The Indirect Effect of N.D.'s New Abortion Laws

Your News Companion by Ben Mathis-Lilley
March 29 2013 10:47 AM

North Dakota's New Laws Could Create an 800-Mile-Long Abortion Clinic-Free Zone

Screen shot 2013-03-29 at 10.28.32 A

If North Dakota's new abortion bans go into effect, it could create an 800-mile section of the Great Plains with no legal abortion provider.

On Tuesday, Gov. Jack Dalrymple signed legislation that would give North Dakota the most restrictive abortion laws in the country. The legislation bans the procedure as soon as a fetal heartbeat is detected, something that can happen as early as six weeks in; imposes the first state ban on abortions based on genetic defects such as Down syndrome; and makes it generally more difficult for a doctor to perform the procedure by requiring those who do to have hospital-admitting privileges.

Josh Voorhees Josh Voorhees

Josh Voorhees is a Slate senior writer. He lives in Iowa City. 

The measures, which wouldn't go into effect until Aug. 1, are likely to face a serious legal challenge in court, and many expect the heartbeat ban to be overturned, something even Dairymple hinted at when signing it into law. "Although the likelihood of this measure surviving a court challenge remains in question, this bill is nevertheless a legitimate attempt by a state legislature to discover the boundaries of Roe v. Wade," the governor said this week, referring to the Supreme Court ruling that legalized abortion up until a fetus is considered viable, usually at around 22 to 24 weeks.


As unlikely as the law is to survive, ABC News does a good job of illustrating the indirect—but perhaps not unintended—impact of the ban if it holds up: The likely closure of Fargo's Red River Women's Clinic, which according to the Guttmacher Institute has existed as the lone abortion provider in the state since 2001.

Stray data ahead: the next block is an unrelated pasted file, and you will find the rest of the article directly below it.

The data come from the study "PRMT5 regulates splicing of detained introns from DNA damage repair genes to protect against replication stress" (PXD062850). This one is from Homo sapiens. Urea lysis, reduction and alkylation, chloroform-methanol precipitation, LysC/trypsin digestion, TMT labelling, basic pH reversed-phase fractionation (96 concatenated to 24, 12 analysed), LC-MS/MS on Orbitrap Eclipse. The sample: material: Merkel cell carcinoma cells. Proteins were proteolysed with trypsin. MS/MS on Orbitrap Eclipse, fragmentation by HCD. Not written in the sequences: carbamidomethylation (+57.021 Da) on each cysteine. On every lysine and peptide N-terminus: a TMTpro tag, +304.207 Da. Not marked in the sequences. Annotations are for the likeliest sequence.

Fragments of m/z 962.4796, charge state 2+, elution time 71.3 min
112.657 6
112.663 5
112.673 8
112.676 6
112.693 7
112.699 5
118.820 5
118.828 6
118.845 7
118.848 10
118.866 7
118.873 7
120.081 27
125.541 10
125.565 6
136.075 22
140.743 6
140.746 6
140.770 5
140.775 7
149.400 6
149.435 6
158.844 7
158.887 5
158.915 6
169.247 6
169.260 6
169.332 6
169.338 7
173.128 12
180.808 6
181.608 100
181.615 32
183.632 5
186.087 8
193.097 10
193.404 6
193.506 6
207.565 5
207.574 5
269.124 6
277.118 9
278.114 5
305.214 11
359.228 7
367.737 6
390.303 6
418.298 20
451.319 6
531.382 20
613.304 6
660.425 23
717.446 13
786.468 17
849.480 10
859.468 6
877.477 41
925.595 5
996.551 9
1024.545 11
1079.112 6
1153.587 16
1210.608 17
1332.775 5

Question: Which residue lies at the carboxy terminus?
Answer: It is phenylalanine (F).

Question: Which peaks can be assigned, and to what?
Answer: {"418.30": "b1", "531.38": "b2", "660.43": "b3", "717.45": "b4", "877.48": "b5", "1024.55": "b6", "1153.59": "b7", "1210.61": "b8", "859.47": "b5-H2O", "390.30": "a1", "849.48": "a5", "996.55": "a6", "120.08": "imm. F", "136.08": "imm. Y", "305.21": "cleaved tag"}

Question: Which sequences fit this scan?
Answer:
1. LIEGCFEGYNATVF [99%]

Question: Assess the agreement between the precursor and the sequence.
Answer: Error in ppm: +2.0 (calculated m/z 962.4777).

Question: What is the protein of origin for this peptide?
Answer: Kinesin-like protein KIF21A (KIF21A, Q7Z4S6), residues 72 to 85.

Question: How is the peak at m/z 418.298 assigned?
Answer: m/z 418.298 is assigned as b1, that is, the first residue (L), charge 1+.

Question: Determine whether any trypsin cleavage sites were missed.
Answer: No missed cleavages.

The Red River Women's Clinic's performs 18 percent of its non-chemical abortions before a fetus reaches seven weeks, meaning about 80 percent of its abortions will be banned Aug. 1 unless a judge says otherwise. While the clinic will look into expanding its services to keep its doors open, Kromenaker said it will probably have to close if the law takes effect. ...
If a new law goes into effect, the Red River Women's Clinic will likely close — leaving one of the nation's largest swaths without an abortion provider. The area would include western North Dakota, eastern Montana and western South Dakota, according to the Guttmacher Institute, a pro-abortion-rights research group.

If the Red River clinic shuts its doors, it would leave the closest abortion clinic to Fargo a roughly three-and-a-half-hour drive away in Minneapolis, Minn., or Sioux Falls, S.D, according to the institute. Those in the western half of North Dakota would have even further to travel, with most having to make their way to Billings, Mont., located more than 200 miles from North Dakota's western border, to find a place to have the procedure performed legally. (For perspective, the distance between Fargo and Minneapolis—230-odd miles—is roughly the same as between New York City and Washington, D.C.)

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